- Great companies have taken risks and failed. The greatest companies encourage creativity, reward innovation, and see failure as a part of the process.
- Many people equate success not as a measure of doing great things, but by not making mistakes. Do you work from a place of creativity or a place governed by fear of failure?
- Do you encourage your team to take creative risks in order to achieve greater results?
Creativity – new competition collateral
When’s the last time you made a mistake at work? I mean an actual mistake of commission and not omission. A misstep because you tried something new, something innovative, and didn’t just follow the pack or old way of tackling new problems? If fear of failure is part of your career DNA, perhaps taking a look at creativity as a method of competing to win and overcoming your fear of failure may just do the trick.
If you remember the story of the genesis of Apple computer, you may recall Apple’s flop the “Lisa”. Now Lisa failed brilliantly for a host of reasons, but the key is what it was intended to be. Jobs had a vision for a machine to change the world…..again. After the many failures, the real win was the refocused efforts that followed and resulted in the first Macintosh. The rest is history and the stuff of well-deserved legend (he says as he types on his MacBook Air).
The secret Jobs knew way back then is there’s a new competition collateral and its intelligence expressed through innovation and creativity. This means addressing what you bring to the table; how you think outside the box to help your organization thrive and lead in the marketplace. Even how your creative solutions may change the world. It’s a new model in competition to achieve success—overcoming your fear of failure to contribute creatively to success.
It is no wonder why Jobs’ Apple or Google and others foster competition among employees and creativity as critical employee characteristics. Not too long ago, Google even posted a billboard outside of its one-time rival Yahoo with an equation to solve by applicants interested in jumping ship. While this tactic clearly tested intellect, it was a creative conversation it initiated as a way of engaging candidates in an interesting way. And on their commute no less!
Do mega-corporations want smart people? Of course they do. But they and smaller organizations need creativity even more so, because they know thinkers and not robots make the biggest differences within their employee portfolio. They understand problems are better solved, not when all in the room agree, but when there is heterogeneity within their ranks. The data proves over and over those groups offering the best solutions are found to be those showing diversity in thinking. Creativity within a loose corporate framework may provide a logical direction when it comes to problem solving with the corporate milieu.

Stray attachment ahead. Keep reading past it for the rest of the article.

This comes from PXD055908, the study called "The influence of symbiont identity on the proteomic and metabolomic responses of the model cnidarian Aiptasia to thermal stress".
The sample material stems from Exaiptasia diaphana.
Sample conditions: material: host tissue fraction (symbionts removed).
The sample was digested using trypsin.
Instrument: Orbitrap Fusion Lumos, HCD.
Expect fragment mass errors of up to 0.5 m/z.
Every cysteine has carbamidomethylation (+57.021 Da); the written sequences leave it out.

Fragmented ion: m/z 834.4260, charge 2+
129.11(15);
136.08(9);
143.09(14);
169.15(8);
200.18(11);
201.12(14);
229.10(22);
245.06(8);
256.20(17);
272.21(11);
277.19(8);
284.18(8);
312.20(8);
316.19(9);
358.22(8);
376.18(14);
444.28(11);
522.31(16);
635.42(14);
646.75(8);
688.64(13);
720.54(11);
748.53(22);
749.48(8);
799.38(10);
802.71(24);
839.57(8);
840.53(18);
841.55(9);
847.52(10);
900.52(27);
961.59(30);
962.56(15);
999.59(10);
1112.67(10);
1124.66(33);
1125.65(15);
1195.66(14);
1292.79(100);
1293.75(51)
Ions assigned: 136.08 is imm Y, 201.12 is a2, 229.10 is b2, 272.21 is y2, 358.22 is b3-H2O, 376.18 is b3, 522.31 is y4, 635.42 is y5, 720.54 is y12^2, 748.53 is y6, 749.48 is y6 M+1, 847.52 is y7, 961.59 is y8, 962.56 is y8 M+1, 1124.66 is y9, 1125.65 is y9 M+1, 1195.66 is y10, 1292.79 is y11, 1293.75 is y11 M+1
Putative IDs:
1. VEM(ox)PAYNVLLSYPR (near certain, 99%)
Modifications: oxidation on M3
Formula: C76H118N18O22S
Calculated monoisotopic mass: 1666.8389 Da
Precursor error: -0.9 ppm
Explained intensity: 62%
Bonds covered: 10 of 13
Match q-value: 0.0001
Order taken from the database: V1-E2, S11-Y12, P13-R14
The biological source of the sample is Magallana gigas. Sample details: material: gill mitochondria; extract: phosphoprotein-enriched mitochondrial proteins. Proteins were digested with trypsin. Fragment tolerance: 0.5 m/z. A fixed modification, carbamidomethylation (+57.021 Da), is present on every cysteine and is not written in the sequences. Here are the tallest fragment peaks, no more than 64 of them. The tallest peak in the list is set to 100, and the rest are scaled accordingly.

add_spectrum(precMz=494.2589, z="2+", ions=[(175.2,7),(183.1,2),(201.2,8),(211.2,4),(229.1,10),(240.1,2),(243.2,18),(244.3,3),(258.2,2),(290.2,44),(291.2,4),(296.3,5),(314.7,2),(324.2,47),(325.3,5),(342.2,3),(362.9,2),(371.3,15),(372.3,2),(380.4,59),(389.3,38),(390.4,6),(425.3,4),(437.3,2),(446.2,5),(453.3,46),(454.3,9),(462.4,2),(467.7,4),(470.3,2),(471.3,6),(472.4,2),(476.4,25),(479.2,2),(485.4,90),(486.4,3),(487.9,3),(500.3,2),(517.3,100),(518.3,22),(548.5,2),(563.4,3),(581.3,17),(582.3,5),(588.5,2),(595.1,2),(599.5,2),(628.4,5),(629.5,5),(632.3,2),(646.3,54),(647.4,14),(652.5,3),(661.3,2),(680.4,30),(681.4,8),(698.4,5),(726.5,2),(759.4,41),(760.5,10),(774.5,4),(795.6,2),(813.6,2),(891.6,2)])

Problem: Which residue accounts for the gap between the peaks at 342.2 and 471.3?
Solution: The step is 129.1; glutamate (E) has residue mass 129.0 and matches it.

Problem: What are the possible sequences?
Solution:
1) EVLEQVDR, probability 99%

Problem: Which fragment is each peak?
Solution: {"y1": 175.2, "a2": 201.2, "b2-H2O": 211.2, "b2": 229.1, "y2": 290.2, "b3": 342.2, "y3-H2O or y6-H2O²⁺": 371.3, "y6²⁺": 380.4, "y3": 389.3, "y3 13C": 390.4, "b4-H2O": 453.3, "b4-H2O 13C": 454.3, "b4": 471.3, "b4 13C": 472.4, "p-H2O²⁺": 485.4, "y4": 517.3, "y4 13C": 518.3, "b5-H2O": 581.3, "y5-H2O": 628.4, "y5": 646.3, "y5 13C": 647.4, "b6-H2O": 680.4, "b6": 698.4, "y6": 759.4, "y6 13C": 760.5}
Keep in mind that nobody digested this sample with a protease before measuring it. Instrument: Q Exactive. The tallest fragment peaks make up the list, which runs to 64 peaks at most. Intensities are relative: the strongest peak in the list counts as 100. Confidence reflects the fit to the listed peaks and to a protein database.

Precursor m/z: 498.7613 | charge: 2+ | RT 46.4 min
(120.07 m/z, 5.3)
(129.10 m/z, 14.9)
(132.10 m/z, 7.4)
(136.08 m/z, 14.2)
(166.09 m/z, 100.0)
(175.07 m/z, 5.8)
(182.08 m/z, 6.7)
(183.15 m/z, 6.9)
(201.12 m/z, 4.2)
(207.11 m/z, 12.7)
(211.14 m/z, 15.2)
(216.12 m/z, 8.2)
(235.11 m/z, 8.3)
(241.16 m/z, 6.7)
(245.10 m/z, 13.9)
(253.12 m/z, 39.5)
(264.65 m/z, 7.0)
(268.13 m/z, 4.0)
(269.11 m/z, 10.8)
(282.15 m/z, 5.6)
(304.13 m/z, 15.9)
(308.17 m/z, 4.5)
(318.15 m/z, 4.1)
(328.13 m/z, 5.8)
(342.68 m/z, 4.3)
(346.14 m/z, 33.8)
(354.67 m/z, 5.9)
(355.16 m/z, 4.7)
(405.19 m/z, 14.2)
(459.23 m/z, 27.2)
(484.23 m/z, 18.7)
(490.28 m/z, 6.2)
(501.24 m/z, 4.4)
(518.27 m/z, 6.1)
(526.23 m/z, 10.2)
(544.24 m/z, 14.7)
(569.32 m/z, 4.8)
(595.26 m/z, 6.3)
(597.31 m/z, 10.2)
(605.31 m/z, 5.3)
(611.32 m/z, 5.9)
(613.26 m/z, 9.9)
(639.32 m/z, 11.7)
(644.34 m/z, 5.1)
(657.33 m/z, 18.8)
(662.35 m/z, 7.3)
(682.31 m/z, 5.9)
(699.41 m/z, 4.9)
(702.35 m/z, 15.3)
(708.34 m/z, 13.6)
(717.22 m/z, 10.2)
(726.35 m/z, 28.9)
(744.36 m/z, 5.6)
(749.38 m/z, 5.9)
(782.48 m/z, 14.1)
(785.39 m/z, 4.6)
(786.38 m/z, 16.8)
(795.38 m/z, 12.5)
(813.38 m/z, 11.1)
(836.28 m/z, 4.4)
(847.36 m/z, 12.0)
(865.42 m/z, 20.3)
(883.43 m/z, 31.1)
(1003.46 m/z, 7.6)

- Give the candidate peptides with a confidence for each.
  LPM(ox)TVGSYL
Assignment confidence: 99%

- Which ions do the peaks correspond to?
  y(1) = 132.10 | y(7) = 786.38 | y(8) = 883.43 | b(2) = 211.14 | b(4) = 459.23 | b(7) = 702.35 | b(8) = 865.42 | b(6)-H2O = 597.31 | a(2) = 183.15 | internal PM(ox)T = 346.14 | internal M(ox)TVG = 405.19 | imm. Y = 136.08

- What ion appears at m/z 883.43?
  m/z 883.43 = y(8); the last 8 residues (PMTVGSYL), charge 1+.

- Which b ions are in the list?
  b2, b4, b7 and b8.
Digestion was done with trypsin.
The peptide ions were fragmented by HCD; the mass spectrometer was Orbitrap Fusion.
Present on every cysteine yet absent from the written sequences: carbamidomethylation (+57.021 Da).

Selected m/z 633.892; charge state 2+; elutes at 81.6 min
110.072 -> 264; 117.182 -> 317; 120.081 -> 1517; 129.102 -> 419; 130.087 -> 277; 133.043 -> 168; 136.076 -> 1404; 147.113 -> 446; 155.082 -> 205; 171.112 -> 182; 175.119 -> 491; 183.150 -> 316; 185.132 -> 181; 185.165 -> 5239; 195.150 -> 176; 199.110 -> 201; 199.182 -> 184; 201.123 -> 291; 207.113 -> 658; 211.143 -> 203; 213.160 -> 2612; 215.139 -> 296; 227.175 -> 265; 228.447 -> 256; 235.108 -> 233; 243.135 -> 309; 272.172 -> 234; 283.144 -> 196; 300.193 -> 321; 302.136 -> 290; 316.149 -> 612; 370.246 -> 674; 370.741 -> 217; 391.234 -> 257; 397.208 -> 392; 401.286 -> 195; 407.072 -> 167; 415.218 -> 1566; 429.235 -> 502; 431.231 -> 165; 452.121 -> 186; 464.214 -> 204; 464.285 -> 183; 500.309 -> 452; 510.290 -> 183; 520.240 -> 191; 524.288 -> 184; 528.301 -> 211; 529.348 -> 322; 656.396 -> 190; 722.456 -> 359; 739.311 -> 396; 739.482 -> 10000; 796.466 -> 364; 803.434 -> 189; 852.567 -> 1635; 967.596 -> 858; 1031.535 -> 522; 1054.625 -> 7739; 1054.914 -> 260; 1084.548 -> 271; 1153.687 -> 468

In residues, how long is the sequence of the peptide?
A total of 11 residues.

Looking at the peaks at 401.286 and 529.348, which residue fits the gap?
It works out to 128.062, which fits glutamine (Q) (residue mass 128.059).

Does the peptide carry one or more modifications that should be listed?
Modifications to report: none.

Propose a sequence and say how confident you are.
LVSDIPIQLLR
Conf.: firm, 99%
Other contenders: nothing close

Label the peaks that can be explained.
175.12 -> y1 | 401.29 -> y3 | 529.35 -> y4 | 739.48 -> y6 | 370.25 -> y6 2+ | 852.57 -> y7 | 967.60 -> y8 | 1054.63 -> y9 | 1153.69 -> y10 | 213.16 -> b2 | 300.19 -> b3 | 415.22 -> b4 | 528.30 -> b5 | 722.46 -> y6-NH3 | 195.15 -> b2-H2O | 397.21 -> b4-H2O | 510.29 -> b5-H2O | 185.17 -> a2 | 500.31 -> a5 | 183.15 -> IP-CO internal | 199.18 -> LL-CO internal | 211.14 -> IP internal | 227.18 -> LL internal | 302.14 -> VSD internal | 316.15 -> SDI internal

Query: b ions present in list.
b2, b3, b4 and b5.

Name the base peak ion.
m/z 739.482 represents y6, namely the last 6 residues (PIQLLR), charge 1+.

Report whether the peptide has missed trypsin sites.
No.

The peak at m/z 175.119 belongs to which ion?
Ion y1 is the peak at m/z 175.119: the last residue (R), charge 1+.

There is, in many organizations, a consensus driven non-creative bias. These organizations are designed for efficiency and productivity, where process takes priority. To resist the pull of this bias, I often share what has helped me, the advice I received earlier in my career, when I thought success depended on conformity and compliance.
Shortly after taking on a new role, where I was playing by the rules and felt I was meeting or exceeding expectations, I received one of the best pieces of advice ever. “You really haven’t messed up yet! If all you do is follow the rules and you don’t try anything new or out of the box, you will never do anything great.”
All the things I had learned had programmed me to think my success was tied not to doing something creative or great, it was linked most directly to following the rules and not messing up. It was like playing football— keeping my defense back near the goal the whole game. They could be helping score; helping to create plays, but I was leaving them back to be sure I didn’t fail.
And though taking creative risks, being innovative, and really trusting others to be on board with new ideas so the great things can be accomplished is scary and hasn’t always worked out, I know failing is a part of learning and I want to fail like Steve Jobs.
The article is written by Jonscott Turco for Arab Business Review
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